High anxiety concerning the future of pharmaceutical funding of continuing medical education permeated the Alliance for Continuing Medical Education annual conference, held January 28–31 in San Francisco. In numerous sessions, attendees and speakers discussed how the increasingly strict regulatory environment and negative public, media, and government perception of CME is threatening collaboration between CME providers and pharmaceutical company grantors.

“Continuing medical education will continue to be attacked in 2009, and we need to start controlling our own destiny," said one speaker from a pharmaceutical company during a standing-room-only session. "If we don't control inappropriate bias, CME will be tainted. We need to look deep into ourselves and take [commercial] influence out of content.”

Companies are becoming much more discriminating about approving grants. One speaker reported that five years ago her company approved 70 percent of the grant applications it received; that figure has dropped to 26 percent. It's particularly important that providers include a mechanism for measuring and publishing the outcomes of education activities so that grantors can demonstrate the value of the programs internally to their higher ups, as well as to the public, speakers said.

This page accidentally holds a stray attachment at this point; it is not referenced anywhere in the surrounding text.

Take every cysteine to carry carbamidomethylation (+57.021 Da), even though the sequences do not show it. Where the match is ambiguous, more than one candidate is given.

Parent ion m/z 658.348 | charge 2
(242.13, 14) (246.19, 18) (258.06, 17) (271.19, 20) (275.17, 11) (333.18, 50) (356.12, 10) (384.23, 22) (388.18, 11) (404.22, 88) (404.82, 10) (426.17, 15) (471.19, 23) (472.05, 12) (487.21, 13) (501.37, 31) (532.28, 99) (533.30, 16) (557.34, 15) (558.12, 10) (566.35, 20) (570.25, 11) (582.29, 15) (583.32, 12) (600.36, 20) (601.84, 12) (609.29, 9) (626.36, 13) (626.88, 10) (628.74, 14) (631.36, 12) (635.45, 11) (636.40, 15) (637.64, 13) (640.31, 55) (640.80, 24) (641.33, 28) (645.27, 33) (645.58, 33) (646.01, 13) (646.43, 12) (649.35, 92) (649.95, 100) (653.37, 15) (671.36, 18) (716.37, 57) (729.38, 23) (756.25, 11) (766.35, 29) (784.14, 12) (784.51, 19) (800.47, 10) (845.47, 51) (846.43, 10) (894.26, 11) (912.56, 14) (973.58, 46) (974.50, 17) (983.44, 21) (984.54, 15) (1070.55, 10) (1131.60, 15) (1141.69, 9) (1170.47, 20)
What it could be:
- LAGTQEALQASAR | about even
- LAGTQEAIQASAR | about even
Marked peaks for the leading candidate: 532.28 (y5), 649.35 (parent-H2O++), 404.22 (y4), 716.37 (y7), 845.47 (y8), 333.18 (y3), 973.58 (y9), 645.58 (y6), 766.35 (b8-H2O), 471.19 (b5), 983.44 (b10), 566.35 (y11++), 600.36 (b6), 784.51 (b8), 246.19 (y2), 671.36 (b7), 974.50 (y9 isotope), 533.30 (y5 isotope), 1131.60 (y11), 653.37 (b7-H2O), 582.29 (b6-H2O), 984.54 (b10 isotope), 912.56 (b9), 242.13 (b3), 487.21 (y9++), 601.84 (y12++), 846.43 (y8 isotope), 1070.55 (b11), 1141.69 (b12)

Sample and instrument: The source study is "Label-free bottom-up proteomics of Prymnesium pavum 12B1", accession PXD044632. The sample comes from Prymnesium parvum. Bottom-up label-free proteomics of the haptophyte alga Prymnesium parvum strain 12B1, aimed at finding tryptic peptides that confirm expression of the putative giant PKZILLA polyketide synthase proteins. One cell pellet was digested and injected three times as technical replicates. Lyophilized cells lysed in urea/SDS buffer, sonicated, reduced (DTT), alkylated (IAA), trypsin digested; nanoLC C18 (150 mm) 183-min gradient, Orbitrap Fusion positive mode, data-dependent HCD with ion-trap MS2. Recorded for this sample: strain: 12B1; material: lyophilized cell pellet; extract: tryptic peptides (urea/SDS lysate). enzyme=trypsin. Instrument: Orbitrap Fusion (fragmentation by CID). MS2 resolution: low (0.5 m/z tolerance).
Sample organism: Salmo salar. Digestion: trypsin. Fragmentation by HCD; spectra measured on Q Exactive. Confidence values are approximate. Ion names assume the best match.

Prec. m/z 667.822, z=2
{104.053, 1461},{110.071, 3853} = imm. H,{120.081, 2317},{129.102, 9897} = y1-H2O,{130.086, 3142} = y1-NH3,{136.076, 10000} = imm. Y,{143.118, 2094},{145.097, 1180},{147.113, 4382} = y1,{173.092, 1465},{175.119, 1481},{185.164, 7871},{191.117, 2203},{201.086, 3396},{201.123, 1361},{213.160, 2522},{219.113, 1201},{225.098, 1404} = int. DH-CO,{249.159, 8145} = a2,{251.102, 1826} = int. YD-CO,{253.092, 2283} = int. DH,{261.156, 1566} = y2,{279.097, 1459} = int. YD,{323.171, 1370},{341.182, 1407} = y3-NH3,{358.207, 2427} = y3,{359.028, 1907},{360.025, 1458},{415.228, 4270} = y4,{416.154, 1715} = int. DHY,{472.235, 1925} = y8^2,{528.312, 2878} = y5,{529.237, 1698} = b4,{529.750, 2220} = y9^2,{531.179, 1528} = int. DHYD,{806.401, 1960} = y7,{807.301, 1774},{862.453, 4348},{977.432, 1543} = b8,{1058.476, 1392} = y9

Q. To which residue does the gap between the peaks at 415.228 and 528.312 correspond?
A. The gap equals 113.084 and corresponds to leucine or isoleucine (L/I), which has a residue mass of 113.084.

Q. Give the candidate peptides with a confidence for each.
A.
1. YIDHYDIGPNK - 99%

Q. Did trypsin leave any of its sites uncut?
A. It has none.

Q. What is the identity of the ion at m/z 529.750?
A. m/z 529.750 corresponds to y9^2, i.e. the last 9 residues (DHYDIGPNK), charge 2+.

The location of CME events continues to be a hot-button issue. Polled via an audience-response system, attendees at one session were asked whether it was acceptable to hold conferences in ski resorts. The largest number of respondents—53 percent—said no, because of the perception issue. Twenty-five percent said ski resorts are acceptable sites as long as the education, rather than skiing, is the focus of the conference; while 22 percent of respondents were on the fence. However, the speakers from pharmaceutical companies were much more definite. "Nine times out of 10, if we see a ski resort on the grant application, we will decline the application because of that,” said one panelist.

A frustrated audience member from a medical specialty society pointed out that the revised PhRMA Code on Interactions with Healthcare Professionals, which went into effect last month, specifically states that accredited providers should control all aspects of CME, including venue selection. "How can you say you comply with the PhRMA code and then decline grants for meetings held at resorts?" she asked.

”Yes, it is up to you to choose the venue, and you can choose resorts, but we may not be able to authorize the grant due to internal corporate policies," responded one panelist.

To mitigate against conflict of interest, providers should try to get support from multiple pharmaceutical companies, speakers said, and seek funding from outside the life-sciences industry. Large corporations, such as Microsoft and Nike, could be convinced to support CME, said one pharma speaker, if providers explain that doctors will give patients better care as a result of CME, which might result in employees losing less work time due to chronic illnesses.

For more coverage of the Alliance for CME conference, watch for the March/April issue of Medical Meetings.